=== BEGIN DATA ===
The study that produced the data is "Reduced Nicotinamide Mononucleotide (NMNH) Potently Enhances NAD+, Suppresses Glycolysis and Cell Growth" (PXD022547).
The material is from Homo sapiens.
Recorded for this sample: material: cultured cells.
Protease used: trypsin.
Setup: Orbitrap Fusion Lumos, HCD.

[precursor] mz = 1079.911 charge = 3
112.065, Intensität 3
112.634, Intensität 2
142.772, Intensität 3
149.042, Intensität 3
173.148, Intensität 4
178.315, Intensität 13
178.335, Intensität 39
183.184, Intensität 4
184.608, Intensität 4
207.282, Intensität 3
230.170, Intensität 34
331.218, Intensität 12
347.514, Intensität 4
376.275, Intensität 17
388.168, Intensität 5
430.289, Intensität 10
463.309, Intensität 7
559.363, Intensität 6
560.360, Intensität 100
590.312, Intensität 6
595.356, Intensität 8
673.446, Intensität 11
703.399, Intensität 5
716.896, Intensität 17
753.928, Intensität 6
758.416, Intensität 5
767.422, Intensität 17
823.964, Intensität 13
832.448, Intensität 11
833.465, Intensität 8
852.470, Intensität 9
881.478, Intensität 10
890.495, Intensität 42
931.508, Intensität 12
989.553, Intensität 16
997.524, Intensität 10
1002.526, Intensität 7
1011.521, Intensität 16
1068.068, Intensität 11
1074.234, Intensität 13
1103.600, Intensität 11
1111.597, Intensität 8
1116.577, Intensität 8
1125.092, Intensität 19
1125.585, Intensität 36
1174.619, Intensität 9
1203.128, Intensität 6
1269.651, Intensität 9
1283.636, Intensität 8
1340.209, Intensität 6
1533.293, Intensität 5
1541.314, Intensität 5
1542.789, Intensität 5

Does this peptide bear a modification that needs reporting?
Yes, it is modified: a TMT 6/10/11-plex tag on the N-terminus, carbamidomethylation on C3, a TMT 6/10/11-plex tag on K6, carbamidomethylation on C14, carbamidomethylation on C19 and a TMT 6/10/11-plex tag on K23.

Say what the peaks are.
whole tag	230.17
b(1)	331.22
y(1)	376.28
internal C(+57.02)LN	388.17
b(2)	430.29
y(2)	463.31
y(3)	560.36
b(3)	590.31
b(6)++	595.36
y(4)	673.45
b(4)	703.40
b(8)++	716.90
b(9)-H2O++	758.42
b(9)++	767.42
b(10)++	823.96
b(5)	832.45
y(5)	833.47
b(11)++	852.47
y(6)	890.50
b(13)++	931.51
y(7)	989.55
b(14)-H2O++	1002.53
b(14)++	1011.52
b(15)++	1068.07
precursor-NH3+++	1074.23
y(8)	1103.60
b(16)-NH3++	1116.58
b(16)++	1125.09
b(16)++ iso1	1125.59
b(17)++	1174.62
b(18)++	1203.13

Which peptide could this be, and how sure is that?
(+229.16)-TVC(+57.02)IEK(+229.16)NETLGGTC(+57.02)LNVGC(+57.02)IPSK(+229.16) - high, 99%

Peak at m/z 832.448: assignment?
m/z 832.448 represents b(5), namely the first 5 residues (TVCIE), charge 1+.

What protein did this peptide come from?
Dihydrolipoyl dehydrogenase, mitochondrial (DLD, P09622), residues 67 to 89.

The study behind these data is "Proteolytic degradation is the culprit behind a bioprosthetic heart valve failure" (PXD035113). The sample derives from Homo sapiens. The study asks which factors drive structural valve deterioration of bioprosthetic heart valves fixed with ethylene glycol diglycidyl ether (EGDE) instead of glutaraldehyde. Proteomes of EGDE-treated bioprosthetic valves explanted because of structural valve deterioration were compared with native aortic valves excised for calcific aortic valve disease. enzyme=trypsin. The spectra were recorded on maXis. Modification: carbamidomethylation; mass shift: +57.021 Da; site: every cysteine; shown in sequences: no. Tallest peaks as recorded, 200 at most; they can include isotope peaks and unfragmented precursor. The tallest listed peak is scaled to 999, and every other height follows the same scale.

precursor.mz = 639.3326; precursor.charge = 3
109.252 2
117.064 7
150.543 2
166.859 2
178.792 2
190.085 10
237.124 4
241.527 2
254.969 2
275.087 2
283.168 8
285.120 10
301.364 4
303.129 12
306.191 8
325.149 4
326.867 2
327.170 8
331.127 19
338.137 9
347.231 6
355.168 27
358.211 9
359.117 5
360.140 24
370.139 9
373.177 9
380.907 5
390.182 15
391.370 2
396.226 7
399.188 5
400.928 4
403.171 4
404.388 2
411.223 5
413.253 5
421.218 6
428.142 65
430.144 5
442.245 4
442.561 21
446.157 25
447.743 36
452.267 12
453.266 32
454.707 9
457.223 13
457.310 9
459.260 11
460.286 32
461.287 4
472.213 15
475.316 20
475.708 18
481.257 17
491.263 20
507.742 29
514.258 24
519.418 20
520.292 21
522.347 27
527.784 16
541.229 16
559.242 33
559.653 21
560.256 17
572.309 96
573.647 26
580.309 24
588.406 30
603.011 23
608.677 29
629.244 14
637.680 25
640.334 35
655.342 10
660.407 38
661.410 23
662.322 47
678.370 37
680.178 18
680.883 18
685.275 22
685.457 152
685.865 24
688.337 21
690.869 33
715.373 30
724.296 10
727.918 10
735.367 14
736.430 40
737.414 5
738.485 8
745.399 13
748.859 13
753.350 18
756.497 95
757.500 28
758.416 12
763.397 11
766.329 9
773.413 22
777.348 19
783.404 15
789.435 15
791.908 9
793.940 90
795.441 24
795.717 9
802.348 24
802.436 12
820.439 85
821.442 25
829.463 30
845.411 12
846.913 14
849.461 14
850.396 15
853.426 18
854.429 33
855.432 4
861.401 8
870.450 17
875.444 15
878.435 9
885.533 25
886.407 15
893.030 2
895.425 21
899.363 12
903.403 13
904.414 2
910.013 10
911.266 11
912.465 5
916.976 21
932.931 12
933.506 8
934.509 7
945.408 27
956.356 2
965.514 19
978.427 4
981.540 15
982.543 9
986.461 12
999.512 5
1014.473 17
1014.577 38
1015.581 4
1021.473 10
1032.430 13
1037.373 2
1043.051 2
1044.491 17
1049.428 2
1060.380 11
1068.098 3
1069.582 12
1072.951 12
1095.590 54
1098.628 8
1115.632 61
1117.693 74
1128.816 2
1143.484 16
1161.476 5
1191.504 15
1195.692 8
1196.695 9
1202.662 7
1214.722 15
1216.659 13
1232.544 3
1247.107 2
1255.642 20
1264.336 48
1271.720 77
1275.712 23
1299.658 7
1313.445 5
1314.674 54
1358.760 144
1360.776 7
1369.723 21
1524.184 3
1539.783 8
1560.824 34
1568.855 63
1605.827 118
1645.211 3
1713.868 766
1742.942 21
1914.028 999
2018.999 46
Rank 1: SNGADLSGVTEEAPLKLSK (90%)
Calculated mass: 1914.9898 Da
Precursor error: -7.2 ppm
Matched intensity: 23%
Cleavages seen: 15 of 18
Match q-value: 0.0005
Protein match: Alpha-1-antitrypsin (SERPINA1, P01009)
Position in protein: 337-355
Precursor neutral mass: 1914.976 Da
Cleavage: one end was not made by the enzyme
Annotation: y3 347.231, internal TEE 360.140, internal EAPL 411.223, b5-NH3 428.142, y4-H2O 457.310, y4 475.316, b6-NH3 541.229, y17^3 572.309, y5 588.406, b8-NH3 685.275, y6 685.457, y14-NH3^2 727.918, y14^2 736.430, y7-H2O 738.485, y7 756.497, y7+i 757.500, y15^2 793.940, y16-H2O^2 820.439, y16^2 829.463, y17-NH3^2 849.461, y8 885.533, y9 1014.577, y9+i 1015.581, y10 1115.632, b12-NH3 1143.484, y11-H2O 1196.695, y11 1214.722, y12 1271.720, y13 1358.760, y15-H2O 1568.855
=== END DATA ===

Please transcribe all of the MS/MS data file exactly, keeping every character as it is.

The study that produced the data is "Reduced Nicotinamide Mononucleotide (NMNH) Potently Enhances NAD+, Suppresses Glycolysis and Cell Growth" (PXD022547).
The material is from Homo sapiens.
Recorded for this sample: material: cultured cells.
Protease used: trypsin.
Setup: Orbitrap Fusion Lumos, HCD.

[precursor] mz = 1079.911 charge = 3
112.065, Intensität 3
112.634, Intensität 2
142.772, Intensität 3
149.042, Intensität 3
173.148, Intensität 4
178.315, Intensität 13
178.335, Intensität 39
183.184, Intensität 4
184.608, Intensität 4
207.282, Intensität 3
230.170, Intensität 34
331.218, Intensität 12
347.514, Intensität 4
376.275, Intensität 17
388.168, Intensität 5
430.289, Intensität 10
463.309, Intensität 7
559.363, Intensität 6
560.360, Intensität 100
590.312, Intensität 6
595.356, Intensität 8
673.446, Intensität 11
703.399, Intensität 5
716.896, Intensität 17
753.928, Intensität 6
758.416, Intensität 5
767.422, Intensität 17
823.964, Intensität 13
832.448, Intensität 11
833.465, Intensität 8
852.470, Intensität 9
881.478, Intensität 10
890.495, Intensität 42
931.508, Intensität 12
989.553, Intensität 16
997.524, Intensität 10
1002.526, Intensität 7
1011.521, Intensität 16
1068.068, Intensität 11
1074.234, Intensität 13
1103.600, Intensität 11
1111.597, Intensität 8
1116.577, Intensität 8
1125.092, Intensität 19
1125.585, Intensität 36
1174.619, Intensität 9
1203.128, Intensität 6
1269.651, Intensität 9
1283.636, Intensität 8
1340.209, Intensität 6
1533.293, Intensität 5
1541.314, Intensität 5
1542.789, Intensität 5

Does this peptide bear a modification that needs reporting?
Yes, it is modified: a TMT 6/10/11-plex tag on the N-terminus, carbamidomethylation on C3, a TMT 6/10/11-plex tag on K6, carbamidomethylation on C14, carbamidomethylation on C19 and a TMT 6/10/11-plex tag on K23.

Say what the peaks are.
whole tag	230.17
b(1)	331.22
y(1)	376.28
internal C(+57.02)LN	388.17
b(2)	430.29
y(2)	463.31
y(3)	560.36
b(3)	590.31
b(6)++	595.36
y(4)	673.45
b(4)	703.40
b(8)++	716.90
b(9)-H2O++	758.42
b(9)++	767.42
b(10)++	823.96
b(5)	832.45
y(5)	833.47
b(11)++	852.47
y(6)	890.50
b(13)++	931.51
y(7)	989.55
b(14)-H2O++	1002.53
b(14)++	1011.52
b(15)++	1068.07
precursor-NH3+++	1074.23
y(8)	1103.60
b(16)-NH3++	1116.58
b(16)++	1125.09
b(16)++ iso1	1125.59
b(17)++	1174.62
b(18)++	1203.13

Which peptide could this be, and how sure is that?
(+229.16)-TVC(+57.02)IEK(+229.16)NETLGGTC(+57.02)LNVGC(+57.02)IPSK(+229.16) - high, 99%

Peak at m/z 832.448: assignment?
m/z 832.448 represents b(5), namely the first 5 residues (TVCIE), charge 1+.

What protein did this peptide come from?
Dihydrolipoyl dehydrogenase, mitochondrial (DLD, P09622), residues 67 to 89.

The study behind these data is "Proteolytic degradation is the culprit behind a bioprosthetic heart valve failure" (PXD035113). The sample derives from Homo sapiens. The study asks which factors drive structural valve deterioration of bioprosthetic heart valves fixed with ethylene glycol diglycidyl ether (EGDE) instead of glutaraldehyde. Proteomes of EGDE-treated bioprosthetic valves explanted because of structural valve deterioration were compared with native aortic valves excised for calcific aortic valve disease. enzyme=trypsin. The spectra were recorded on maXis. Modification: carbamidomethylation; mass shift: +57.021 Da; site: every cysteine; shown in sequences: no. Tallest peaks as recorded, 200 at most; they can include isotope peaks and unfragmented precursor. The tallest listed peak is scaled to 999, and every other height follows the same scale.

precursor.mz = 639.3326; precursor.charge = 3
109.252 2
117.064 7
150.543 2
166.859 2
178.792 2
190.085 10
237.124 4
241.527 2
254.969 2
275.087 2
283.168 8
285.120 10
301.364 4
303.129 12
306.191 8
325.149 4
326.867 2
327.170 8
331.127 19
338.137 9
347.231 6
355.168 27
358.211 9
359.117 5
360.140 24
370.139 9
373.177 9
380.907 5
390.182 15
391.370 2
396.226 7
399.188 5
400.928 4
403.171 4
404.388 2
411.223 5
413.253 5
421.218 6
428.142 65
430.144 5
442.245 4
442.561 21
446.157 25
447.743 36
452.267 12
453.266 32
454.707 9
457.223 13
457.310 9
459.260 11
460.286 32
461.287 4
472.213 15
475.316 20
475.708 18
481.257 17
491.263 20
507.742 29
514.258 24
519.418 20
520.292 21
522.347 27
527.784 16
541.229 16
559.242 33
559.653 21
560.256 17
572.309 96
573.647 26
580.309 24
588.406 30
603.011 23
608.677 29
629.244 14
637.680 25
640.334 35
655.342 10
660.407 38
661.410 23
662.322 47
678.370 37
680.178 18
680.883 18
685.275 22
685.457 152
685.865 24
688.337 21
690.869 33
715.373 30
724.296 10
727.918 10
735.367 14
736.430 40
737.414 5
738.485 8
745.399 13
748.859 13
753.350 18
756.497 95
757.500 28
758.416 12
763.397 11
766.329 9
773.413 22
777.348 19
783.404 15
789.435 15
791.908 9
793.940 90
795.441 24
795.717 9
802.348 24
802.436 12
820.439 85
821.442 25
829.463 30
845.411 12
846.913 14
849.461 14
850.396 15
853.426 18
854.429 33
855.432 4
861.401 8
870.450 17
875.444 15
878.435 9
885.533 25
886.407 15
893.030 2
895.425 21
899.363 12
903.403 13
904.414 2
910.013 10
911.266 11
912.465 5
916.976 21
932.931 12
933.506 8
934.509 7
945.408 27
956.356 2
965.514 19
978.427 4
981.540 15
982.543 9
986.461 12
999.512 5
1014.473 17
1014.577 38
1015.581 4
1021.473 10
1032.430 13
1037.373 2
1043.051 2
1044.491 17
1049.428 2
1060.380 11
1068.098 3
1069.582 12
1072.951 12
1095.590 54
1098.628 8
1115.632 61
1117.693 74
1128.816 2
1143.484 16
1161.476 5
1191.504 15
1195.692 8
1196.695 9
1202.662 7
1214.722 15
1216.659 13
1232.544 3
1247.107 2
1255.642 20
1264.336 48
1271.720 77
1275.712 23
1299.658 7
1313.445 5
1314.674 54
1358.760 144
1360.776 7
1369.723 21
1524.184 3
1539.783 8
1560.824 34
1568.855 63
1605.827 118
1645.211 3
1713.868 766
1742.942 21
1914.028 999
2018.999 46
Rank 1: SNGADLSGVTEEAPLKLSK (90%)
Calculated mass: 1914.9898 Da
Precursor error: -7.2 ppm
Matched intensity: 23%
Cleavages seen: 15 of 18
Match q-value: 0.0005
Protein match: Alpha-1-antitrypsin (SERPINA1, P01009)
Position in protein: 337-355
Precursor neutral mass: 1914.976 Da
Cleavage: one end was not made by the enzyme
Annotation: y3 347.231, internal TEE 360.140, internal EAPL 411.223, b5-NH3 428.142, y4-H2O 457.310, y4 475.316, b6-NH3 541.229, y17^3 572.309, y5 588.406, b8-NH3 685.275, y6 685.457, y14-NH3^2 727.918, y14^2 736.430, y7-H2O 738.485, y7 756.497, y7+i 757.500, y15^2 793.940, y16-H2O^2 820.439, y16^2 829.463, y17-NH3^2 849.461, y8 885.533, y9 1014.577, y9+i 1015.581, y10 1115.632, b12-NH3 1143.484, y11-H2O 1196.695, y11 1214.722, y12 1271.720, y13 1358.760, y15-H2O 1568.855